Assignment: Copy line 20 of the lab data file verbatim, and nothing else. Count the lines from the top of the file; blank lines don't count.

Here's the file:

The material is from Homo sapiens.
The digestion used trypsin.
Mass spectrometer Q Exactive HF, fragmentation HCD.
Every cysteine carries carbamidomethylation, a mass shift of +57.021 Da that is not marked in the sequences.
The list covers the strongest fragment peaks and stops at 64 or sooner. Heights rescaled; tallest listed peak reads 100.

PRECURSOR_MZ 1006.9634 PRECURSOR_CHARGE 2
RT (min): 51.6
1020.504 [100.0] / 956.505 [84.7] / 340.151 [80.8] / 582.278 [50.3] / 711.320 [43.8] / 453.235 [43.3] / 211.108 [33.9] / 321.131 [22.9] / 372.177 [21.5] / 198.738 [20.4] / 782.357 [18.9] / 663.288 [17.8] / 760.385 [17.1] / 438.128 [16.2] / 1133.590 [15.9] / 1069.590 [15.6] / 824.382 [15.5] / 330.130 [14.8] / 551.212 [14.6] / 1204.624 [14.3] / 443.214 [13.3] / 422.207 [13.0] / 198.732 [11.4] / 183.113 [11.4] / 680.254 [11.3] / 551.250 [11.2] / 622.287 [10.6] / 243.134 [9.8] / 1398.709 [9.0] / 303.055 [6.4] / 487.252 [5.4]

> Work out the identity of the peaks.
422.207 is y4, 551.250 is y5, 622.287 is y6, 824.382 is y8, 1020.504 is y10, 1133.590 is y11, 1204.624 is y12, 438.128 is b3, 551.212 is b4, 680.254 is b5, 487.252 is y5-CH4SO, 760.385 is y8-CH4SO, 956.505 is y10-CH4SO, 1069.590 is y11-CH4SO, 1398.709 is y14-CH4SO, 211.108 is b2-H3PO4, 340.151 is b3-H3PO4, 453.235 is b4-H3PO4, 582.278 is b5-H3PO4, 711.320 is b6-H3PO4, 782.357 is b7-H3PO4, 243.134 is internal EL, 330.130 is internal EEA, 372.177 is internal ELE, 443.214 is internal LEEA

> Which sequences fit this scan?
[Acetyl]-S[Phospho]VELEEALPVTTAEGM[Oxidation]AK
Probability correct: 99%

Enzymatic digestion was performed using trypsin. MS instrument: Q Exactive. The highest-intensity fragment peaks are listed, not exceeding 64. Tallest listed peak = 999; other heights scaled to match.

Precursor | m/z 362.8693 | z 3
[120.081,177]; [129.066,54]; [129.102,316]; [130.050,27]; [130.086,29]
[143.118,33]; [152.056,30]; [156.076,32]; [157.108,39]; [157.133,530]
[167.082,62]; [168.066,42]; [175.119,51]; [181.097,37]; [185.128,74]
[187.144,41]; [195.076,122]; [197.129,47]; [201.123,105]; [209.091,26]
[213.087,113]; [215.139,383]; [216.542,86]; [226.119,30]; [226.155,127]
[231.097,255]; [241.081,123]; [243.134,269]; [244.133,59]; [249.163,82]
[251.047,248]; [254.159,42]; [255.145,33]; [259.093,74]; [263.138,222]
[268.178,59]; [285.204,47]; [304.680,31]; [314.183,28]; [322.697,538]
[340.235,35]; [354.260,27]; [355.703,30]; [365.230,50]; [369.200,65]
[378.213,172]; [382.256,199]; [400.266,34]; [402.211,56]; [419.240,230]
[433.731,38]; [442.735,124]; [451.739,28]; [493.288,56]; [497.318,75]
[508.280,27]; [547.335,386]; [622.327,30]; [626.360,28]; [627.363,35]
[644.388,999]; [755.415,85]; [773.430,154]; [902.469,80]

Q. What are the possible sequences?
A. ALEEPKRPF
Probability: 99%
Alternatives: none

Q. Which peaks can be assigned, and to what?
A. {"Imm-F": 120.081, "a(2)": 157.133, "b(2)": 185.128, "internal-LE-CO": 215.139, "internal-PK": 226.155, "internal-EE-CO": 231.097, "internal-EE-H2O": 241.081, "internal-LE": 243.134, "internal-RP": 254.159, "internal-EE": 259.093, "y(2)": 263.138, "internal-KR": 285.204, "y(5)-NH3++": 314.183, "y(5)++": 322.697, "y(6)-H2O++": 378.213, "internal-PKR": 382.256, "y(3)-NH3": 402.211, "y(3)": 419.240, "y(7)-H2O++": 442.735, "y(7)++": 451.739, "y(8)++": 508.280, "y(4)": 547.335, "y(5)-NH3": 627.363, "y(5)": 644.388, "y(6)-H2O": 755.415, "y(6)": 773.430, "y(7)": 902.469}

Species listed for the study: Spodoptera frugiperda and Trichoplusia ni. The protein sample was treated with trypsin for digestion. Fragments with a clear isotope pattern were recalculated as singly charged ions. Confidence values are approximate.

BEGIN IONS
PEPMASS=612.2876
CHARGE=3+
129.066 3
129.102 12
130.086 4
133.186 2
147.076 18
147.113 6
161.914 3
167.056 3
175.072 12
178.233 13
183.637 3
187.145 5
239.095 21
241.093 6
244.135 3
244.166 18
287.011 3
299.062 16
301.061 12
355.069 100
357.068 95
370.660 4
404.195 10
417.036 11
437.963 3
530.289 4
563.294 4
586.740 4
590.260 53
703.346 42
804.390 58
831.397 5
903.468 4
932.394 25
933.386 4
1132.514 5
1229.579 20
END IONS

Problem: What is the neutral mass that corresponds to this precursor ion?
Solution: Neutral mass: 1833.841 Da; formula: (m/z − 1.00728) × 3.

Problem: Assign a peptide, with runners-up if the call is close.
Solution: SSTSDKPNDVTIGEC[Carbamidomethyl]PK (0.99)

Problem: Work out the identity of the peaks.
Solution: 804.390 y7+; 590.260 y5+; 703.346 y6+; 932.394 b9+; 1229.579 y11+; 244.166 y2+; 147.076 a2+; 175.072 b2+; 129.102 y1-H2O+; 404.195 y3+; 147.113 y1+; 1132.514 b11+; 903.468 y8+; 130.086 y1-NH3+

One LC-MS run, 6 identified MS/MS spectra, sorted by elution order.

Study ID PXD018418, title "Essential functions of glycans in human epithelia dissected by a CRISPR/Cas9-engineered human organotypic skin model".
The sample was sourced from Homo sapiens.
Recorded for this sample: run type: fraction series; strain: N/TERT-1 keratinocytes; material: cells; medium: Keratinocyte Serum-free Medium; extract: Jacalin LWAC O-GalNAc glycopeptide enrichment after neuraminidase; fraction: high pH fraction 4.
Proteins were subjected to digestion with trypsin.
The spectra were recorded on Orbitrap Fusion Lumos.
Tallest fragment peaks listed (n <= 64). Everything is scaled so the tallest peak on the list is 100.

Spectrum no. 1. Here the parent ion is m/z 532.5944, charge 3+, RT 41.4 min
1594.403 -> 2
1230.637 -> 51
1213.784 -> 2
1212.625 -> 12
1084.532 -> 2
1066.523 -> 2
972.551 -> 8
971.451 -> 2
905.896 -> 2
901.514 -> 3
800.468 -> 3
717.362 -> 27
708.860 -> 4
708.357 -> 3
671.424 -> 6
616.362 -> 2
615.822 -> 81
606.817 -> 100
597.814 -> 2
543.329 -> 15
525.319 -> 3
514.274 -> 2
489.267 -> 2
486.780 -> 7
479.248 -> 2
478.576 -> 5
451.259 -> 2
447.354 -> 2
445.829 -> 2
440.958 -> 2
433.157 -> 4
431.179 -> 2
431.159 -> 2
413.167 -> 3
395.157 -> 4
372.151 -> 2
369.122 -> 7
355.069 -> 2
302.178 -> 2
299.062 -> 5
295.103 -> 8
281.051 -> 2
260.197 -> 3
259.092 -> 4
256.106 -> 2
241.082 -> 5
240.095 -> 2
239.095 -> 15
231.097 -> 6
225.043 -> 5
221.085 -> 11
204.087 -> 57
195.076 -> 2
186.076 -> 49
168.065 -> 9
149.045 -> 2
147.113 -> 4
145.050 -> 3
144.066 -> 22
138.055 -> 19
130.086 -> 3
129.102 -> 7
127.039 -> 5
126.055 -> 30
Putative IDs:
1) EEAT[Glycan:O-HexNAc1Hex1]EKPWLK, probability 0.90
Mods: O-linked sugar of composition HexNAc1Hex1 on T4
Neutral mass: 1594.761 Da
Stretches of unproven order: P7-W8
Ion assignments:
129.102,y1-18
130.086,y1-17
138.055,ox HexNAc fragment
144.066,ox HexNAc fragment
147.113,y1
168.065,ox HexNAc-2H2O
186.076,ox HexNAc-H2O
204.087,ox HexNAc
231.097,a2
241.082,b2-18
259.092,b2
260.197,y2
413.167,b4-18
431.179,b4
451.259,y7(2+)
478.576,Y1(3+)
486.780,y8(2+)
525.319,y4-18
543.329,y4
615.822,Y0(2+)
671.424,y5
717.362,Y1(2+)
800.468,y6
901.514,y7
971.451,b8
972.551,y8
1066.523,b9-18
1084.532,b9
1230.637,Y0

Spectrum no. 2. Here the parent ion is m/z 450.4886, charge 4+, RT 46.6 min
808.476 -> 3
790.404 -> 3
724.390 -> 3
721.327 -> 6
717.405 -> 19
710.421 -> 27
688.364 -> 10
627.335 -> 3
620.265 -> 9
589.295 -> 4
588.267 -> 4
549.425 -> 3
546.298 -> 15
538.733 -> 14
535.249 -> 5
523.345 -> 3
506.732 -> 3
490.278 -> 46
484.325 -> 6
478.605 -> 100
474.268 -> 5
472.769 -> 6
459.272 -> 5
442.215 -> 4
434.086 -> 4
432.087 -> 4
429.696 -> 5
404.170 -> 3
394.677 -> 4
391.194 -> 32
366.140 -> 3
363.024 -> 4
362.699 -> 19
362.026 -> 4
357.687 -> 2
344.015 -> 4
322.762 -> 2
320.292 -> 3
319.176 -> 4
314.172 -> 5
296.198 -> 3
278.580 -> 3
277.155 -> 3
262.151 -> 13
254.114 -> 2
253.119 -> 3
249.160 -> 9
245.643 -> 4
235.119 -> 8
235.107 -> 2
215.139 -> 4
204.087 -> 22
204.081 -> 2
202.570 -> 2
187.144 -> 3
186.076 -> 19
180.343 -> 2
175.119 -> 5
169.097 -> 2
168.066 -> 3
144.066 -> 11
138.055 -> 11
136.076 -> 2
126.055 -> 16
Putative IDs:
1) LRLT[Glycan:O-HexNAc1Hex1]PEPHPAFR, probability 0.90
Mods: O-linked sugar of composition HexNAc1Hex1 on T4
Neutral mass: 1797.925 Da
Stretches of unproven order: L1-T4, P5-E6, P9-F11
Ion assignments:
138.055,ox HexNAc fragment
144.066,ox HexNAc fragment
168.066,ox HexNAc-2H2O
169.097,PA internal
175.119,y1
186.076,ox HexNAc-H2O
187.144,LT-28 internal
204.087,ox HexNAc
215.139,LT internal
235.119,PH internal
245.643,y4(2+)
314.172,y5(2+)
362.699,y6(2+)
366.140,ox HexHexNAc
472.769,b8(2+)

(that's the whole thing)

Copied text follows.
[213.087,113]; [215.139,383]; [216.542,86]; [226.119,30]; [226.155,127]